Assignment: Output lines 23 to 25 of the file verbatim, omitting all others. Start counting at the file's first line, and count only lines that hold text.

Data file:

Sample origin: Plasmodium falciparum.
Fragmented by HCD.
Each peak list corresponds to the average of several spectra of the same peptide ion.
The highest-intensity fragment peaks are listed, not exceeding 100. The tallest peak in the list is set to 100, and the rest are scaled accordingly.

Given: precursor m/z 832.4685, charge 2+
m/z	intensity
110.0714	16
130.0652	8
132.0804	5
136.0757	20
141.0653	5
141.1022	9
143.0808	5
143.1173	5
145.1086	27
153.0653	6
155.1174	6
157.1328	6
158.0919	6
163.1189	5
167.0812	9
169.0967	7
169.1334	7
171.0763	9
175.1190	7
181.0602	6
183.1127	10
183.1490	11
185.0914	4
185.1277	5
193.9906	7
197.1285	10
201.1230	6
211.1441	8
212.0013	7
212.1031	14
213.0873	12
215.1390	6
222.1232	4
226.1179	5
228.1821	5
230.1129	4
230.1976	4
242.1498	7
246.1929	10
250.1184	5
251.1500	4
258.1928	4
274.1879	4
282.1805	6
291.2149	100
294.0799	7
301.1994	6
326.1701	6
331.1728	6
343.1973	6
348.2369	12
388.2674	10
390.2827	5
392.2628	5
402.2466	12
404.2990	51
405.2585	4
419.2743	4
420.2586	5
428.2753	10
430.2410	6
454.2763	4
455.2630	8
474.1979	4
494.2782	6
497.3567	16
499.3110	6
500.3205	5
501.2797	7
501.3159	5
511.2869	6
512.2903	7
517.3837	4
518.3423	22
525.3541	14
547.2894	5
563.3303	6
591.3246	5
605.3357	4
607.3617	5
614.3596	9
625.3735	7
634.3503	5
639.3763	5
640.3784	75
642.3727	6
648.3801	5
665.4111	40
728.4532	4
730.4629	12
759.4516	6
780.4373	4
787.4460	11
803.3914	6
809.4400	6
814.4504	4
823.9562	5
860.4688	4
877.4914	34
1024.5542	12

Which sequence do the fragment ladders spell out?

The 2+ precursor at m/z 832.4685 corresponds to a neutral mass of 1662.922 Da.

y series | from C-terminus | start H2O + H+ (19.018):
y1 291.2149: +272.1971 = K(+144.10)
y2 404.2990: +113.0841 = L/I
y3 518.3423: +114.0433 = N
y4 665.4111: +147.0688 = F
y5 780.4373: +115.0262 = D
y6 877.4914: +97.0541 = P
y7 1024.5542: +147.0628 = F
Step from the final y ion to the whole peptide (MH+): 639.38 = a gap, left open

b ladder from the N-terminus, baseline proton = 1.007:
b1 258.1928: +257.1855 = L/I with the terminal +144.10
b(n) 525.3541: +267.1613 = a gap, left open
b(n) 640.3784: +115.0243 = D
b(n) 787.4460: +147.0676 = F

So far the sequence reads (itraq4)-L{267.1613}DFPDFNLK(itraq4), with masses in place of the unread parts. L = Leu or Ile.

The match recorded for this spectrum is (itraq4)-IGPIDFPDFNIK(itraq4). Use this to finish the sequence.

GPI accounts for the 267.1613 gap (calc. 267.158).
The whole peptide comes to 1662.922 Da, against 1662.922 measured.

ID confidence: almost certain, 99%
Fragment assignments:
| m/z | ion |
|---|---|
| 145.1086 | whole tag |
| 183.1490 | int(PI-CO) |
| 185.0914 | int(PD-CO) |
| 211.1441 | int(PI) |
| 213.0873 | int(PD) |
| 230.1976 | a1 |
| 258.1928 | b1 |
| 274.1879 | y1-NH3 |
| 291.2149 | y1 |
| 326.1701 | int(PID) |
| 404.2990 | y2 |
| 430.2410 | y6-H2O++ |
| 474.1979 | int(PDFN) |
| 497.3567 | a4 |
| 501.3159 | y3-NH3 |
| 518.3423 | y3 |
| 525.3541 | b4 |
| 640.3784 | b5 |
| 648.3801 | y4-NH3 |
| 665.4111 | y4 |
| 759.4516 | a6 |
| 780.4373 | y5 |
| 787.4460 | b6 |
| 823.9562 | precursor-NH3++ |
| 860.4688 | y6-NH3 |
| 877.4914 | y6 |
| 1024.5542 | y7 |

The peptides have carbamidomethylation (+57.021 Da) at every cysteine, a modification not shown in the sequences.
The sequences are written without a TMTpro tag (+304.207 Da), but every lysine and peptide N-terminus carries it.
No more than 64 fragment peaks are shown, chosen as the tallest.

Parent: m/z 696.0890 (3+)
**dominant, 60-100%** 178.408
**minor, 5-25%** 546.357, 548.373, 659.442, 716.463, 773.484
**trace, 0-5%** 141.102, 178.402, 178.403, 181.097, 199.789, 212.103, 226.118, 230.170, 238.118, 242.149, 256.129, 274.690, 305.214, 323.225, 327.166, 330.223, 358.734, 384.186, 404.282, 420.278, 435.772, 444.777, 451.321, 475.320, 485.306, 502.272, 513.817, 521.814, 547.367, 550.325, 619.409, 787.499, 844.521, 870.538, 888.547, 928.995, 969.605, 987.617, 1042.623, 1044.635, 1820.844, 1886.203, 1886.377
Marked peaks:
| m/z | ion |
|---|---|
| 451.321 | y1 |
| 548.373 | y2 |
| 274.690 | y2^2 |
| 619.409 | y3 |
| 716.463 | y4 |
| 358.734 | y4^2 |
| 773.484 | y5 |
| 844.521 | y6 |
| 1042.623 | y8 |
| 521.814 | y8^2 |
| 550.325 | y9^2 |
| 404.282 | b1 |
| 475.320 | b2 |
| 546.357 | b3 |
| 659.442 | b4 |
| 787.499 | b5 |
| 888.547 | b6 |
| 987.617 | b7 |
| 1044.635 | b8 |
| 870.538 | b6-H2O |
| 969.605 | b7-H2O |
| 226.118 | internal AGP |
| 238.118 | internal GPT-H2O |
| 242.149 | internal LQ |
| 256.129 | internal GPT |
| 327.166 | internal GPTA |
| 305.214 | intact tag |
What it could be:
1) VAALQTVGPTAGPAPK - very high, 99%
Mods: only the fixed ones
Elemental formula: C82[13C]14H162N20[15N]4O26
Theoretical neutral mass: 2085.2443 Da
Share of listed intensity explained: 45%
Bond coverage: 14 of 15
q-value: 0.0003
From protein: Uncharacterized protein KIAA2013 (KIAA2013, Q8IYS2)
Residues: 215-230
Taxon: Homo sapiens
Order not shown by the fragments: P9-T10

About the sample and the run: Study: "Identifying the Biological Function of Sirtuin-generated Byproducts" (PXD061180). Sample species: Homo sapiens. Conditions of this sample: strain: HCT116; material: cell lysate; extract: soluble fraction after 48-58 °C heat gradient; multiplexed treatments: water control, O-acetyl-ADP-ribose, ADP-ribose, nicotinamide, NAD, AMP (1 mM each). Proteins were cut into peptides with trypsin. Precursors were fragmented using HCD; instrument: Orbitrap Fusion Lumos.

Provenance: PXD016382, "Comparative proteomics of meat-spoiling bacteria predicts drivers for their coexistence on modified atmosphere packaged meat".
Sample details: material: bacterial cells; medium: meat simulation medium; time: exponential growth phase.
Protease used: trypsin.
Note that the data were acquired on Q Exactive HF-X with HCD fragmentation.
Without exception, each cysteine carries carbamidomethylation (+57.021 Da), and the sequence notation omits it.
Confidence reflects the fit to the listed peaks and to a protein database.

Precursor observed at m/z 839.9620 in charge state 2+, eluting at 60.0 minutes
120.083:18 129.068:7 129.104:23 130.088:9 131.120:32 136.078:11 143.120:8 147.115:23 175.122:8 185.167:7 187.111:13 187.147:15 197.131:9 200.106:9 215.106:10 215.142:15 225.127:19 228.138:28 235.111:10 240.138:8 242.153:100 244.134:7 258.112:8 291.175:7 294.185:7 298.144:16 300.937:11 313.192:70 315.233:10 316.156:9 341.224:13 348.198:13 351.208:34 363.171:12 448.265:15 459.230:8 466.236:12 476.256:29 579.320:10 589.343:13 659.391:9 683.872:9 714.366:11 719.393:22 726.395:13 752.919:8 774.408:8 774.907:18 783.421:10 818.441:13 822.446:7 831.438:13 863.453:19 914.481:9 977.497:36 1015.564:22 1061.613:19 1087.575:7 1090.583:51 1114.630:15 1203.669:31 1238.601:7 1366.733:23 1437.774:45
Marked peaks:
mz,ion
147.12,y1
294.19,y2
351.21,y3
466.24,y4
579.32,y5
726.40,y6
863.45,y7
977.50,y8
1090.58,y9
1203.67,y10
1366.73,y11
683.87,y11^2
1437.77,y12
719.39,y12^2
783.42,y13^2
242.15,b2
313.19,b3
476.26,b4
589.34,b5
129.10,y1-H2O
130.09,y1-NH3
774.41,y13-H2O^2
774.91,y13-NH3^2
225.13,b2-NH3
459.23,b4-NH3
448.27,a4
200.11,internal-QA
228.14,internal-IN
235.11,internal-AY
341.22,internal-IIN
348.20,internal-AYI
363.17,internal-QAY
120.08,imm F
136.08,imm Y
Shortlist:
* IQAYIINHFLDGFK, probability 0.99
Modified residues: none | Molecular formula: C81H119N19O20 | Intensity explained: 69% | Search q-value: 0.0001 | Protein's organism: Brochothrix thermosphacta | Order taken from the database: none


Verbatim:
169.1334	7
171.0763	9
175.1190	7